Bush-Nominated Judge Who Blocked Trump’s Ban Also Declared ‘Black Lives Matter’

President Trump predictably lashed out at the federal judge who blocked his travel ban, but it isn't the judge's first time in the public eye.

Drew Angerer/Getty

This weekend, President Donald Trump returned to an old habit: attacking a federal judge. This time, it was for getting in the way of Trump’s “Muslim ban,” the executive order on refugees and immigration.

On Friday, Seattle federal judge James Robart granted a temporary nationwide restraining order blocking the Trump administration order banning those from seven predominantly Muslim countries from entering the United States. Robart ruled in favor of a legal challenge to the order, which was brought by the state of Washington and then by the state of Minnesota, ruling that states have standing to sue the administration.

The State Department consequently announced on Saturday morning that it has reversed 60,000 visa revocations for people impacted by the president’s highly controversial executive order.

On Saturday morning, Trump predictably lashed out at Robart on Twitter, tweeting that "the opinion of this so-called judge, which essentially takes law-enforcement away from our country, is ridiculous and will be overturned!"

The Washington-based judge, who was nominated by President George W. Bush in 2004, is almost certain to remain in national headlines, as a latest target of Trump’s ire. The last time Trump, then a Republican presidential candidate, started picking a public fight with a federal judge, Trump’s openly racist attack on the judge dominated news cycles and became a major talking point for the Hillary Clinton campaign.

This wouldn’t even be the first time Robart received national media attention regarding a hot-button political issue. In August, during a court hearing for a 2012 lawsuit filed by the Obama administration against the Seattle Police Department, Robart declared that "black lives matter," and sharply criticized the Seattle police union for holding the city “hostage.”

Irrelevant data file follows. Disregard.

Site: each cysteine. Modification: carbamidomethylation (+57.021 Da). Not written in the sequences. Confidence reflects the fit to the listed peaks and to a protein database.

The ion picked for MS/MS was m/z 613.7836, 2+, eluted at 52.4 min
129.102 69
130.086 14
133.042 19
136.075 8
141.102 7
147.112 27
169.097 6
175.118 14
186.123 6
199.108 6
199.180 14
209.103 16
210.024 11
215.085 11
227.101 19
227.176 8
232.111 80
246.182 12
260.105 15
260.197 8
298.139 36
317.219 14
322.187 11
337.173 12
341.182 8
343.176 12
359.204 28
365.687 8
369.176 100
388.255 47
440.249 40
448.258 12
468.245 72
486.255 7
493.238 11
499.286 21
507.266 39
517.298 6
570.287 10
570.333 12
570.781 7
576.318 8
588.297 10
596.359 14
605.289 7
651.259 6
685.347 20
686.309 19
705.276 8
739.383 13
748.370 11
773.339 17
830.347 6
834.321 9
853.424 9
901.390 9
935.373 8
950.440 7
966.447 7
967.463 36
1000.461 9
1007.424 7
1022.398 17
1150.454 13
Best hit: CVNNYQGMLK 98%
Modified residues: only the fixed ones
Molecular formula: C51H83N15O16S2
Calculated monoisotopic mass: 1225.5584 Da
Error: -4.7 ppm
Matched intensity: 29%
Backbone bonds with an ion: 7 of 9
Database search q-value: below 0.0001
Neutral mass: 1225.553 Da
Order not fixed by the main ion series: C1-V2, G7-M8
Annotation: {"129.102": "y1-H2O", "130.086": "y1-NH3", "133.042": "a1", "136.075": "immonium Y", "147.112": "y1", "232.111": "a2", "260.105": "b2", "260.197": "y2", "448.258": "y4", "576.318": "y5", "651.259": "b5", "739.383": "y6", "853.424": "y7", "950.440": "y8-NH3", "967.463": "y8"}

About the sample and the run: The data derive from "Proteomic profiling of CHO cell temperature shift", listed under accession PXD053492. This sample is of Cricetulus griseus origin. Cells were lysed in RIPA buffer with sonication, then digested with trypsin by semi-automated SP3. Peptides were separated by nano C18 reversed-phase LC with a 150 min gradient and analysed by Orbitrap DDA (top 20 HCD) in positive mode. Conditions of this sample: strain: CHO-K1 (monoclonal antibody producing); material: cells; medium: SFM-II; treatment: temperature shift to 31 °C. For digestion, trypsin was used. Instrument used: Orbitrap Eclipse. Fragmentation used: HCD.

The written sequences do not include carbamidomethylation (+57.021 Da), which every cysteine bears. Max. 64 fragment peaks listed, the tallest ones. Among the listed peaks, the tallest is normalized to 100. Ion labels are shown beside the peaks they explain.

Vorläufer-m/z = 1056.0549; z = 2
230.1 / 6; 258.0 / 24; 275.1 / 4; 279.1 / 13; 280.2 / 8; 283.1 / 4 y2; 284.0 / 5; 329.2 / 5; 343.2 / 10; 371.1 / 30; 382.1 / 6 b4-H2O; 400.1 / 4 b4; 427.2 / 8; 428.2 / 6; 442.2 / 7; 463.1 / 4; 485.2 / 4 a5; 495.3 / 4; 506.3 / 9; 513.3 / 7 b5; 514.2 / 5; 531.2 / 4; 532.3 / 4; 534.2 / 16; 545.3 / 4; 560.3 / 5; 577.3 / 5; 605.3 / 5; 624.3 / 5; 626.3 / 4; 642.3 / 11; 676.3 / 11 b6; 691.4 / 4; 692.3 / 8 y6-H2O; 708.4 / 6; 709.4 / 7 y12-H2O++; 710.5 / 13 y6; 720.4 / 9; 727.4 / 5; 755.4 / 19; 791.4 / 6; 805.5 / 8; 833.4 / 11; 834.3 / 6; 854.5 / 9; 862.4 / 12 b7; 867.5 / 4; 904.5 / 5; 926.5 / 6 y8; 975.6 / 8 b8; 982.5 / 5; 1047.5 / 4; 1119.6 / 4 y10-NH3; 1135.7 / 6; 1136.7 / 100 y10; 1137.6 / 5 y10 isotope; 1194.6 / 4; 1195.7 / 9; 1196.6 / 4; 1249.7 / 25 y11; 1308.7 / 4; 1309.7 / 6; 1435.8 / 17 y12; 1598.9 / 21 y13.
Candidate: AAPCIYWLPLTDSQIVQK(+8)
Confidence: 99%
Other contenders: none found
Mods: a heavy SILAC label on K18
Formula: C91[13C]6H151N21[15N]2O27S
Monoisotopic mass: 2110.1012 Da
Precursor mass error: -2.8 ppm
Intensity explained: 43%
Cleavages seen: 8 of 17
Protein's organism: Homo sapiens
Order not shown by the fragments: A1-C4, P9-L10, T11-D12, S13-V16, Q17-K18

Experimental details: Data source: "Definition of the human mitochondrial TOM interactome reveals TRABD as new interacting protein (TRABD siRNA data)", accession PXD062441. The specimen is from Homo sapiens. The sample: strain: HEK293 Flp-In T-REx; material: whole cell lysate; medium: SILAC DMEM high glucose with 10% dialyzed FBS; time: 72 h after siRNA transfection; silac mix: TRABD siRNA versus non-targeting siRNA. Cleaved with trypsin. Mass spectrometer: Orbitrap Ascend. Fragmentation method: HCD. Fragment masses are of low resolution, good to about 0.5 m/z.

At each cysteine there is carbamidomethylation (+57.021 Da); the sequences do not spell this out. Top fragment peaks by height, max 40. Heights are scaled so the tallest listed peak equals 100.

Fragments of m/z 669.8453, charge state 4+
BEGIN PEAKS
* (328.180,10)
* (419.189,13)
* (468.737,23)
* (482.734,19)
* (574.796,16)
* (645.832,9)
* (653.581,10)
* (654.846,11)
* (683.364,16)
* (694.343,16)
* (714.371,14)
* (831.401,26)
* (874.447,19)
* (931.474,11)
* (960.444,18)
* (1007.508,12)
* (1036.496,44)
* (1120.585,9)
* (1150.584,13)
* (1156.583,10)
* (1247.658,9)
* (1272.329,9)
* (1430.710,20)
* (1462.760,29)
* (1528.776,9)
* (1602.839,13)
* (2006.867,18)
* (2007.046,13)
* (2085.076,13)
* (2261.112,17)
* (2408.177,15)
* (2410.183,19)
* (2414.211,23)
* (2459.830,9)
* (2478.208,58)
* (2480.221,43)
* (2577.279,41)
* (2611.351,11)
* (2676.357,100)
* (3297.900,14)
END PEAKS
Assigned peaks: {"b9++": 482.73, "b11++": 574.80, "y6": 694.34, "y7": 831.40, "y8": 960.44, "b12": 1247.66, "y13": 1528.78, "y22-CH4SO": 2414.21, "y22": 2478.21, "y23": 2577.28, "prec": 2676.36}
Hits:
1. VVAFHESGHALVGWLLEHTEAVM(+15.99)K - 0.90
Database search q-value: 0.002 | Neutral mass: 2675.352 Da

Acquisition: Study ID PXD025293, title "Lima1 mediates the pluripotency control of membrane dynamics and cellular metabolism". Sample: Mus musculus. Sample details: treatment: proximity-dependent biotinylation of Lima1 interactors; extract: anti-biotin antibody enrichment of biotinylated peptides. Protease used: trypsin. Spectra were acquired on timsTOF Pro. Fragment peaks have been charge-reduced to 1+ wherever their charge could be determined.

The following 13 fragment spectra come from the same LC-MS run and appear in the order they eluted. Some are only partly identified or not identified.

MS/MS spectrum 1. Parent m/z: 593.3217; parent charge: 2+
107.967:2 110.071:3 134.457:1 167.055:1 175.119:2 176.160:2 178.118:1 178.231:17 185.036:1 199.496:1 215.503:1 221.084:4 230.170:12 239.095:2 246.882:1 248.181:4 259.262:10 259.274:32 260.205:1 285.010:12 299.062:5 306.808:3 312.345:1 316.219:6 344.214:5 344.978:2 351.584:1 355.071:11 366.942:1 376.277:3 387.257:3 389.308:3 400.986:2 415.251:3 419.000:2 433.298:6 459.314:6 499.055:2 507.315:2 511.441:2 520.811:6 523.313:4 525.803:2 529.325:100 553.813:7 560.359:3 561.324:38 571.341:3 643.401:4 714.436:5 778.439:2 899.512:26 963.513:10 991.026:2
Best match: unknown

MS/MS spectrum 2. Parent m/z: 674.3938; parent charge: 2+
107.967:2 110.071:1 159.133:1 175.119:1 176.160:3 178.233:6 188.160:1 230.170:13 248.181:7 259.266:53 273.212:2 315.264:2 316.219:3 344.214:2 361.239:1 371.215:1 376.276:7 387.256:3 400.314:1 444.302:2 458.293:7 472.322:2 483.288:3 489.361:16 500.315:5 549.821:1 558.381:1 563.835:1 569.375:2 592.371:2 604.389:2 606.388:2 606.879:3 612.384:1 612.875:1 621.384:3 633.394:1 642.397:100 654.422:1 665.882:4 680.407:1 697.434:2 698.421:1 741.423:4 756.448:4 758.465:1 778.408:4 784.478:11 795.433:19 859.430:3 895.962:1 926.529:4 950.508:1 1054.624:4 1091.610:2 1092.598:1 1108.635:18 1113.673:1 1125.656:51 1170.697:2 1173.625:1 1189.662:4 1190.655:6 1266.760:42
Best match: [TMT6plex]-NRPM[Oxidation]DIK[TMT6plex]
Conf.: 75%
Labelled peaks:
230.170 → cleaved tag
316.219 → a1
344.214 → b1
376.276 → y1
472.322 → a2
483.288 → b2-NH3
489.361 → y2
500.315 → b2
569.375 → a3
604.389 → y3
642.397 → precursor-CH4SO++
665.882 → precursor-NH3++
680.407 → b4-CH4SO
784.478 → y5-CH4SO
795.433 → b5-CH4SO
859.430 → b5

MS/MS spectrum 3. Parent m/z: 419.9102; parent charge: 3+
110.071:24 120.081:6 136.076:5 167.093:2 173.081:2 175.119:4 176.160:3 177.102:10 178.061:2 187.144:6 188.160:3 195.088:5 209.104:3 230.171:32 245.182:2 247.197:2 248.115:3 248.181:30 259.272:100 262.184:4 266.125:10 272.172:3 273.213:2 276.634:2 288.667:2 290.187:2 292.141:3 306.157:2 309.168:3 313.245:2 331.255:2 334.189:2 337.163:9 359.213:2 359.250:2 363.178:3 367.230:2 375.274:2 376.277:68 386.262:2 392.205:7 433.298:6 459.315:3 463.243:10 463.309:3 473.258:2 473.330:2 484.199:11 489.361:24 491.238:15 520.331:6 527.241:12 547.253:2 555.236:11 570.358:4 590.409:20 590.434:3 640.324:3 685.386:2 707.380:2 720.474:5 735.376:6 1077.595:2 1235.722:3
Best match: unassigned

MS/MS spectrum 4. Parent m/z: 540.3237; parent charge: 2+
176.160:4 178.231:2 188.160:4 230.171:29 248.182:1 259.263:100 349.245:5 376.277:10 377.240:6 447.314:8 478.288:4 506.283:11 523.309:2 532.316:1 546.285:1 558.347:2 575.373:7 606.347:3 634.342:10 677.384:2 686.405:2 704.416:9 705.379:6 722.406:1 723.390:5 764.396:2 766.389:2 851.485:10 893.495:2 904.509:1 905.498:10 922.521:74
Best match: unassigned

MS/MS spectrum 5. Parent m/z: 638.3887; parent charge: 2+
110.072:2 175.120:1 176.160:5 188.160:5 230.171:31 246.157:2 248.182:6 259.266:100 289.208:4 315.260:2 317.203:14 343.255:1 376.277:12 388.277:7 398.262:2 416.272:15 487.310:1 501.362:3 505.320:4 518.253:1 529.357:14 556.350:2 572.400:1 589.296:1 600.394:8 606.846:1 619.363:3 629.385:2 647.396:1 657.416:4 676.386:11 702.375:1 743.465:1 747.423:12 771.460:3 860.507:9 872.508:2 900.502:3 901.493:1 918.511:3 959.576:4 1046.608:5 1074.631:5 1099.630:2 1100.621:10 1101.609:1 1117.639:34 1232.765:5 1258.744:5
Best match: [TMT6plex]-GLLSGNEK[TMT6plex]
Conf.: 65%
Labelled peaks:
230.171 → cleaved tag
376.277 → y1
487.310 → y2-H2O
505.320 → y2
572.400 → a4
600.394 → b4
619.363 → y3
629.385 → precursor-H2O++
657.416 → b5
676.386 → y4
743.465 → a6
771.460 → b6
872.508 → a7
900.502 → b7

“According to FBI statistics, police shootings resulting in deaths involved 41 percent black people, despite being only 20 percent of the population living in those cities,” Robart said during last year’s hearing. “41 percent of the casualties, 20 percent of the population. Black. Lives. Matter."

Robart’s declaration drew “a startled, audible reaction in a courtroom listening to the words coming from a federal judge sitting on the bench,” The Seattle Times reported at the time.

“To hide behind a collective- bargaining agreement is not going to work,” the judge continued. “The court and the citizens of Seattle will not be held hostage for increased payments and benefits…I’m sure the entire city of Seattle would march behind me.”

Trump, for his part, has repeatedly made clear that his administration would be an “all lives matter” one.

Furthermore, Robart’s past pro bono work with Southeast Asian refugees is another sharp contrast between the Trump White House and its latest addition to its rapidly growing list of enemies. Of course, Robart’s past legal work does not have any relevance to his current job as a federal judge. However, it is safe to assume that the president—who famously went after Judge Gonzalo Curiel simply for being of Mexican heritage—will not care.